RULES YOU SHOULD KNOW ABOUT SQUASH
THE ABC OF RIGHT OF WAY
There are clear right of way rules on squash which are designed to prevent traffic jams.
A. KEEP THE GAME SAFE
Stop and play a let (i.e. play the rally over again) if any dangerous situation arises. For example, where you risk hitting your opponent with the racket or the ball, or risk barging your opponent.
The rules provide penalties for dangerous and unsporting play.
B. GET OUT OF YOUR OPPONENTS WAY
The incoming player has the right of way. The outgoing player must provide an opponent with the “three freedoms”
Freedom to move straight to the ball;
Room for an unrestricted swing;
A clear front wall to hit.
A player must make every effort to avoid interference and provide an opponent with the above three freedoms. A stroke is awarded against a player failing to do this.
No. 1 above means: the incoming striker should not have to run around an opponent to get to the ball; and the outgoing player must not move back into the path of the incoming striker.
After hitting, a player may have to circle back to position on the T to allow an opponent straight access to the ball. A player has no right to move directly back to the T or to stand on the T.
No. 2 means; a player must provide room for a reasonable swing and for the striker to play any shot.
No. 3 means; a player must allow the striker to play any part of the front wall. That is, the player cannot stand or recover in such a way that the striker’s shot is restricted to just part of the front wall.
C. NO BLOCKING, CROWDING OR RESTRICTING
In summary, the incoming striker has the right of way. An opponent may not block access, crowd the swing or restrict returns to just part of the front wall.
LET, NO LET, STROKE – HOW TO DECIDE?
A let is where the rally is played again. A let should be allowed when:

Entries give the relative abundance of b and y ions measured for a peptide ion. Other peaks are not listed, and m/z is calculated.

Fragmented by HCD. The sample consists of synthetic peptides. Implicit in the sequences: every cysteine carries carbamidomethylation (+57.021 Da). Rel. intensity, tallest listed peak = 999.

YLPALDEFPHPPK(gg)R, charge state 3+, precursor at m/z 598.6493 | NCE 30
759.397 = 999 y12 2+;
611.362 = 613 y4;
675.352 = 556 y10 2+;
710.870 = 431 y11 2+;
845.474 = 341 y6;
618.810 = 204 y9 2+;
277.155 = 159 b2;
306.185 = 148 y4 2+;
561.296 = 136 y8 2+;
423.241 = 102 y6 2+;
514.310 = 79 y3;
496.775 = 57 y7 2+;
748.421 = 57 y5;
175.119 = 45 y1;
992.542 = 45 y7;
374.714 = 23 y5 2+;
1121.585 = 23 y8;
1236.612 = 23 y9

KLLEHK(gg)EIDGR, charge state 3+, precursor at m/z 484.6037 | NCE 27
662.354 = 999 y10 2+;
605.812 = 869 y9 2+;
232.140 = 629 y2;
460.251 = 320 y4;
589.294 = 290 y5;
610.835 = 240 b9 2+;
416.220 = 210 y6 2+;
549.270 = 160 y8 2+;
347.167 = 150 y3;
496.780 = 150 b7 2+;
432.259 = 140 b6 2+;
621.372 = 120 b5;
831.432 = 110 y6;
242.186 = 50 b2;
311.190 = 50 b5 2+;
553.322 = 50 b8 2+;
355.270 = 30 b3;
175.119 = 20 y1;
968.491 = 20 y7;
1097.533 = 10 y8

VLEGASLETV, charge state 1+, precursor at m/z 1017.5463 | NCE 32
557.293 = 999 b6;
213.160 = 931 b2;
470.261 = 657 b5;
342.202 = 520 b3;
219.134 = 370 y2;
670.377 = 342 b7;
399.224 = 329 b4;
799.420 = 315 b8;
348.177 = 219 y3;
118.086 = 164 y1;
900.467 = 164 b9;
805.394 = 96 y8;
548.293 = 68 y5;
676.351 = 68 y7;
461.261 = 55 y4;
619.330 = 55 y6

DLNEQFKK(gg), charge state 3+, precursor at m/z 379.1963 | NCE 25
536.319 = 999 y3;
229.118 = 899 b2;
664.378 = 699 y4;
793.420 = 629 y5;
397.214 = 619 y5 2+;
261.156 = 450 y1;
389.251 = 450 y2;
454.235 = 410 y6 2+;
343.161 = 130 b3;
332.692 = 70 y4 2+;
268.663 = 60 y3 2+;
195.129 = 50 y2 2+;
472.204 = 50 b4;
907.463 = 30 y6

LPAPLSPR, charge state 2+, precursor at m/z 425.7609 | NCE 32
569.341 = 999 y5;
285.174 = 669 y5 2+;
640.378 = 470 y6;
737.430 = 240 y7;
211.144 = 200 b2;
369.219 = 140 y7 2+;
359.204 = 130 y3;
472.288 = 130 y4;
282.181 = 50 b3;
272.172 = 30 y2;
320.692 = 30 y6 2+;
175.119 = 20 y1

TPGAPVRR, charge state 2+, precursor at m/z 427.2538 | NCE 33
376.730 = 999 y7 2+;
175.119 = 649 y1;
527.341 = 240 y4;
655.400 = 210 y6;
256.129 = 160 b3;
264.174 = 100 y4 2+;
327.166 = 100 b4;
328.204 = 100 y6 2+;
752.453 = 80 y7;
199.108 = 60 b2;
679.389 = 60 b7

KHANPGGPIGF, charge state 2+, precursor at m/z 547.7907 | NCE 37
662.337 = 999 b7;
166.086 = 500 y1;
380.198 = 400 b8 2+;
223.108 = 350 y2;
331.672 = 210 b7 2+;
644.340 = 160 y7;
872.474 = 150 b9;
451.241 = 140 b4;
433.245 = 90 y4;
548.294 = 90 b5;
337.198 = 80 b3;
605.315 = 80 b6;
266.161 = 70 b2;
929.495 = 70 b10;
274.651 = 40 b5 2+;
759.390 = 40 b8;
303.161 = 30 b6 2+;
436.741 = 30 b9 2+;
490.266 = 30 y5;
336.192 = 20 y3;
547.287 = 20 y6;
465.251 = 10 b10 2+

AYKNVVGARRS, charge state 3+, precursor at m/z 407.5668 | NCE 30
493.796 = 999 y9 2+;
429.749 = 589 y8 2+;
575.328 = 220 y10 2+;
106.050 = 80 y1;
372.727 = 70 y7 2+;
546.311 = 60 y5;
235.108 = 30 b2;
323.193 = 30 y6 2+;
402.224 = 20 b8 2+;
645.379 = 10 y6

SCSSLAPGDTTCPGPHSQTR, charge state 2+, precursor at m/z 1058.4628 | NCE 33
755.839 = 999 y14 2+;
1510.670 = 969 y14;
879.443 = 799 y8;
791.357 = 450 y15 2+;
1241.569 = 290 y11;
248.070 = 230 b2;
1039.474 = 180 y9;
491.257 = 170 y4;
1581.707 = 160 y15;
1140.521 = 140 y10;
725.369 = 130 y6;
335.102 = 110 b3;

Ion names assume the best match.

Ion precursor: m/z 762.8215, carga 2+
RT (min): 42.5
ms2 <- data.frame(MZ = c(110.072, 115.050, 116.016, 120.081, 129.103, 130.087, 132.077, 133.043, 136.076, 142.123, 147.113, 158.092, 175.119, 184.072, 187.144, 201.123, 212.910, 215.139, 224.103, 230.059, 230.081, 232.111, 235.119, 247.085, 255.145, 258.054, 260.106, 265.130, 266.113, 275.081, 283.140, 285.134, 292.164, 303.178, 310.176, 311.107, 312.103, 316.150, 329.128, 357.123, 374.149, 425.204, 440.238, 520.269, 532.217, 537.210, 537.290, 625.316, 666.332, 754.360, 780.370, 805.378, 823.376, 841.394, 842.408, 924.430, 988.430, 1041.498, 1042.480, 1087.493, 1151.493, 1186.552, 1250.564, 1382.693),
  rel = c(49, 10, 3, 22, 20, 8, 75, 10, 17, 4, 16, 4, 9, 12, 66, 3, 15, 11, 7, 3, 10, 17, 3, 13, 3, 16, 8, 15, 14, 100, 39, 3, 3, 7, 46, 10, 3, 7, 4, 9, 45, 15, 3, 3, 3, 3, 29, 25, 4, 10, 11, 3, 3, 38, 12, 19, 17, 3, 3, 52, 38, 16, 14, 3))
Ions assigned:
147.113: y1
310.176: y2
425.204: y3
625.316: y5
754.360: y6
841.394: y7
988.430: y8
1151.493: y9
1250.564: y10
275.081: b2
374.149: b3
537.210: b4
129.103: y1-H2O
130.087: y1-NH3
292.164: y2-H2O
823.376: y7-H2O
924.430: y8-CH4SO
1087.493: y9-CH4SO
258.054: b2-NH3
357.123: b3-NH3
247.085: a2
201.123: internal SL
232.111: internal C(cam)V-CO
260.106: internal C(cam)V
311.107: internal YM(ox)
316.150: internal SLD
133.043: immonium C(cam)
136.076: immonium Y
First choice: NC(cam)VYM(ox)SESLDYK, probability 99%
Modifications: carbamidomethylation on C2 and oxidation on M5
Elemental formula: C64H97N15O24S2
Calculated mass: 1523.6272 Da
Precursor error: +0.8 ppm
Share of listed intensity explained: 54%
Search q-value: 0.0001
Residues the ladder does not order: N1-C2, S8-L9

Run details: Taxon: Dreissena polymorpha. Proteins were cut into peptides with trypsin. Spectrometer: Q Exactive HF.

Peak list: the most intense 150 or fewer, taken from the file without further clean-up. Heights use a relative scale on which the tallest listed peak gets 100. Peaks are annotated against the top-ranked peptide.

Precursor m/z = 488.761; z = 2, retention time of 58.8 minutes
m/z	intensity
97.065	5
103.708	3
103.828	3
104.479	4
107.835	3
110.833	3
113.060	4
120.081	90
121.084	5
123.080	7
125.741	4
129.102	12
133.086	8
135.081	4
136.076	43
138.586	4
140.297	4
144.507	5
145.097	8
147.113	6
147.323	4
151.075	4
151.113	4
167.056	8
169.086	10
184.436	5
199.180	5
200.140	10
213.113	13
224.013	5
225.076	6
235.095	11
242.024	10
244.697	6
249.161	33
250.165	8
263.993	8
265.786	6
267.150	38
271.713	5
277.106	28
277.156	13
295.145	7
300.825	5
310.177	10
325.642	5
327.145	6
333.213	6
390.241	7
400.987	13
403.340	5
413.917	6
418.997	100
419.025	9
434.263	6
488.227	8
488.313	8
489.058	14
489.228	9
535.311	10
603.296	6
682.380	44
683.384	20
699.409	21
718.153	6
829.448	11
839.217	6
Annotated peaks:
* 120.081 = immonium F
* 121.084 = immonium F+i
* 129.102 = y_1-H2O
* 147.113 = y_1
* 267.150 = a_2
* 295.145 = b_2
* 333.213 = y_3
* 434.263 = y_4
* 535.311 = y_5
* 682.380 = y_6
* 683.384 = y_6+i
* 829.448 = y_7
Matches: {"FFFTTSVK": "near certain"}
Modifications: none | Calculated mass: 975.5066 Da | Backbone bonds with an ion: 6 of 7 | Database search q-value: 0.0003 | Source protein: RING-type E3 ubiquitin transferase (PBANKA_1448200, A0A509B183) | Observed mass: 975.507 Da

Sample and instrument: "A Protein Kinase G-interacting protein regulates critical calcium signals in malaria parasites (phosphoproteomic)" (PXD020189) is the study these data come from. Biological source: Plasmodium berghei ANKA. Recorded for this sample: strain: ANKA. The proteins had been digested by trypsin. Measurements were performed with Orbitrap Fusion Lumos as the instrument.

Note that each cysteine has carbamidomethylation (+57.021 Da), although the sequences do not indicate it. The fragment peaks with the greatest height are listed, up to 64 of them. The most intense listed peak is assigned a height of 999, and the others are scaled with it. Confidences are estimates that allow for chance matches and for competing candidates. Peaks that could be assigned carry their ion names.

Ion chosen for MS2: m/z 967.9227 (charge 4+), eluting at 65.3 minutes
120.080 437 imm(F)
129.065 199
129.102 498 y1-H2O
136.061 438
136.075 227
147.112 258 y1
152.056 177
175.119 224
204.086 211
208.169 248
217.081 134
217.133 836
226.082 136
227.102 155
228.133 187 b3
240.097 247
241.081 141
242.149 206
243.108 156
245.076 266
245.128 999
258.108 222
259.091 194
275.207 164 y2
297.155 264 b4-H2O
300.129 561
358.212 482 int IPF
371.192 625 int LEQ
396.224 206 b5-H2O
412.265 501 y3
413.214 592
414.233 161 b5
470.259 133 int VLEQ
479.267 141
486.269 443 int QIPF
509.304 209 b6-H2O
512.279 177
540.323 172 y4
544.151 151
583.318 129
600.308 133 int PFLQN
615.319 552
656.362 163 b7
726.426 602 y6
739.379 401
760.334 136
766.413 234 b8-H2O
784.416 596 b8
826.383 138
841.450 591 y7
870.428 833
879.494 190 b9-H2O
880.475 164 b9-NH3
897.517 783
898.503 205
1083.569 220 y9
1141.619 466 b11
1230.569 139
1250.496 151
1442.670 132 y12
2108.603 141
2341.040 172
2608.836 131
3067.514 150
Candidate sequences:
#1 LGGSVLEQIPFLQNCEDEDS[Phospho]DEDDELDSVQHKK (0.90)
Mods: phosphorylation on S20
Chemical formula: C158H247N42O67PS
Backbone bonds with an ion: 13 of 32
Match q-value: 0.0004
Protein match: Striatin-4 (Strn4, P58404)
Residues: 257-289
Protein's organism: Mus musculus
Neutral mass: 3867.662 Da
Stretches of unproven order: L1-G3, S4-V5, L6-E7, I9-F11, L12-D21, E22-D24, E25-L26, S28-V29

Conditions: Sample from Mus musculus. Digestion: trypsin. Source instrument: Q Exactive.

a player stops for safety reasons.
the incoming striker suffers accidental interference and could have got to and returned the ball.
the result of the rally is undecided or a shot in it has been appealed and is undecided
Lets are also played if officials are undecided or (when there are no officials) players can’t agree whether a let or a stroke should be awarded.
No let is where a player appeals for a let but the appeal is refused. The happens when the player could not have got to or returned the ball or where there was no interference.
A stroke is where the rally is awarded to a player as a penalty against the opponent. A stroke is awarded or given when:
the incoming striker is in position to win the rally but suffers interference.
the incoming striker would have struck the opponent with the ball going directly to ANY PART of the front wall.
the outgoing player did not make every effort to clear
A stroke is awarded if the interference was the fault of the outgoing player; for example, if the player has played a weak shot back to himself and is in the opponent’s way.
Where there are no officials, players must agree when a stroke should be awarded. Normally the offending player makes a sporting acknowledgement that he is at fault and agrees to give the opponent a stroke.